In a closed session before last Tuesday’s Undergraduate Senate meeting, ASSU senators met with the nominee for new ASSU Financial Manager/CEO of Stanford Student Enterprises (SSE), Zubair Ahmed ’11 M.S. ’13.
Several senators, however, emerged from the meeting questioning Ahmed’s credentials and his path to the nomination and held an emergency meeting on Saturday to discuss their concerns. In particular, allegations of a preexisting relationship between Ahmed and chairman of the Board of Directors of SSE Ateeq Suria Ph.D. ’16 were made.
Potential conflicts of interest
According to one senator who spoke with The Daily, several members of the Senate were concerned that Suria’s and Ahmed’s relationship prior to the beginning of the CEO/FM search process may have favorably influenced Ahmed’s nomination — a fact that concerned the senator in light of allegations made against former CEO/FM Frederik Groce ’14.
As chairman of the Board of Directors of SSE, Suria serves on the Financial Manager Selection Committee (FMSC), a four-person committee responsible for choosing the next CEO/FM. The other members are ASSU President John-Lancaster Finley ’16, ASSU Vice President Brandon Hill ’16 and Graduate Student Council Financial Officer Sam Bydlon Ph.D. ’17.
Suria and Ahmed both earned their master’s degrees in mechanical engineering from 2010 to 2013. They are both advisors to Stanford’s Tau Beta Pi, an engineering honor’s society, and they have jointly represented Stanford at Tau Beta Pi conferences, according to the Tau Beta Pi website. No relationship between the two was disclosed to the Senate.
“At no point did I hear Ateeq or [Bydlon] make any sort of disclosure that Ateeq clearly knows this person,” said the senator, who wished to remain anonymous due to being unauthorized to speak on the issue. “I do not recall that being said at all.”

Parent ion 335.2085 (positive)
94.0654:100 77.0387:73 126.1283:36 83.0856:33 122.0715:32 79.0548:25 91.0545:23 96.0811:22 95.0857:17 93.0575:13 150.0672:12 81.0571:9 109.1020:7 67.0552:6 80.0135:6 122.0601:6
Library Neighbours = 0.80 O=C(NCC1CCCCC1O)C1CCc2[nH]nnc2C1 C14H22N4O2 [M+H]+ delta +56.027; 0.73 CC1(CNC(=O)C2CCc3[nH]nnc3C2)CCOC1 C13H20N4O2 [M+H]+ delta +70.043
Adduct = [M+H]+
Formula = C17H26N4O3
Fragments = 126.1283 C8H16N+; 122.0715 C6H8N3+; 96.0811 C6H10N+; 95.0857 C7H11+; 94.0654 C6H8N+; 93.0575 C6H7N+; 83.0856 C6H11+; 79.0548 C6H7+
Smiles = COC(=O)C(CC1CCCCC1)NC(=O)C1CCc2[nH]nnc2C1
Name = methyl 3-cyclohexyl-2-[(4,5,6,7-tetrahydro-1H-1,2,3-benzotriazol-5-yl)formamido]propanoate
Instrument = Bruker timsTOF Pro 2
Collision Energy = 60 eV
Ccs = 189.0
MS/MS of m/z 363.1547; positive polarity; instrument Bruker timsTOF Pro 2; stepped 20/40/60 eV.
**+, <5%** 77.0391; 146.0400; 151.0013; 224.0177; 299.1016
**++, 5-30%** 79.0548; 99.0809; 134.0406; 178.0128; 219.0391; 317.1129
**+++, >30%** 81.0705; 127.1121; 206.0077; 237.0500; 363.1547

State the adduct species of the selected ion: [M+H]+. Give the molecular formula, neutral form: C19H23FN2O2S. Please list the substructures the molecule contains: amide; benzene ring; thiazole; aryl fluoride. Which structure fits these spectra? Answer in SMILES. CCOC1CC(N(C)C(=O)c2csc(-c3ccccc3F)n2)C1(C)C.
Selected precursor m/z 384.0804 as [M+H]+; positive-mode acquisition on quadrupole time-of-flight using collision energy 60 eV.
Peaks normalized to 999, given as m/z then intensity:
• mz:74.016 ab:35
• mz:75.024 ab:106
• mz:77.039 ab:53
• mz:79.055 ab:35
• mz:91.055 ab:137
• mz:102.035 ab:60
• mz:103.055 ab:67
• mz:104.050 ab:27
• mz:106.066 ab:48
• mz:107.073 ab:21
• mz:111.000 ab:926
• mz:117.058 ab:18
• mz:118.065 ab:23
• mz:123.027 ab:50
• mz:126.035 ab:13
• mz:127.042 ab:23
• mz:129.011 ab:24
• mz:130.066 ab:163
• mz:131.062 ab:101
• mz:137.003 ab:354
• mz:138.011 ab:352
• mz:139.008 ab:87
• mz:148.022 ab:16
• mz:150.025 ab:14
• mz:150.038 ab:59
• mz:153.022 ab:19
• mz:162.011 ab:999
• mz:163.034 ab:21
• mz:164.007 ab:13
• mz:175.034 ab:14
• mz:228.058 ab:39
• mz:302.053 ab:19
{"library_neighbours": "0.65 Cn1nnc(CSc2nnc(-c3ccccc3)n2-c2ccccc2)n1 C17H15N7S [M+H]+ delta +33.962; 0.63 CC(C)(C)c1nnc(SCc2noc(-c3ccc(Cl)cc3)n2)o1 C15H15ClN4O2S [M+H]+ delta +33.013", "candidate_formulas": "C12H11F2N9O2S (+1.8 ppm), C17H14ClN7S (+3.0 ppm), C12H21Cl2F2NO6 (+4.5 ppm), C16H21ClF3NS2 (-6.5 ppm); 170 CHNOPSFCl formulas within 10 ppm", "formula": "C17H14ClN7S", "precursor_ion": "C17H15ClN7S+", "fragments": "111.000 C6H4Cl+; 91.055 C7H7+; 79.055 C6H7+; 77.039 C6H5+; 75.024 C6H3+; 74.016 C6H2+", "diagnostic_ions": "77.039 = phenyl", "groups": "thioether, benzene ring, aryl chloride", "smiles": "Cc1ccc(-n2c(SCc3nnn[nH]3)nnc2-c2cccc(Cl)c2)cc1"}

The Senator emphasized that the Undergraduate Senate has no representation on the FMSC, as Senate Chair Sina Javidan-Nejad ’17 forfeited his seat on the committee.
“The ASSU Senate is not complicit in any of this corruption,” the senator said.
Alleged lack of qualifications
According to the senator, Ahmed was unable to answer basic questions regarding the operations of SSE or his plans for the organization. Ahmed allegedly responded that he needed to learn more about the organization in order to answer the senators’ questions.
Before the closed session, Suria and Bydlon allegedly informed the senators that the search committee had chosen Ahmed over another candidate who had experience in the ASSU.
“I don’t know if that person had experience in SSE, but if they had experience in the ASSU, then they definitely know what SSE is and how it works,” the senator said.
The senator became further concerned about whether Ahmed was qualified to manage the SSE’s endowment when he learned that Ahmed lacked experience in finance. Most recently, Ahmed worked as a product manager at Boeing.
“Going from a product manager at Boeing to somehow now running an $18 to 20 million endowment … it just doesn’t make sense to me at all,” the senator said.
A vote for confirmation will occur in closed session at Tuesday’s Senate meeting. A majority vote is required for the confirmation to succeed. If confirmed, Ahmed would replace Groce, who resigned in early March in light of allegations that Groce had hired his girlfriend for a job at SSE.
Suria declined to comment on the CEO/FM candidate, citing a portion of the ASSU Joint Bylaws, which states that “the identity of the person nominated shall not be made public until after both Association legislative bodies have approved the nomination.”
However, Suria described the three-month long nomination process, including an intensive three-part interview, as comprehensive. He emphasized that many different parties contributed to the decision to nominate the individual the FMSC chooses.
“The first round interview was focused on applicants’ resumes by asking behavioral and situational questions,” he said in an email to The Daily. “The second round consisted of two case interviews, one around the FM role and the other around the CEO role. The final round interview consisted of up to a 25-person moderated discussion with key stakeholders.”
He added, “The FMSC then deliberated for weeks before reaching consensus around a candidate to be put forth to the legislative bodies for nomination, in closed session, at the next regularly scheduled meeting.”
Ahmed did not respond to a request for comment.
Contact Blanca Andrei at bandrei ‘at’ stanford.edu and Victor Xu at vxu ‘at’ stanford.edu.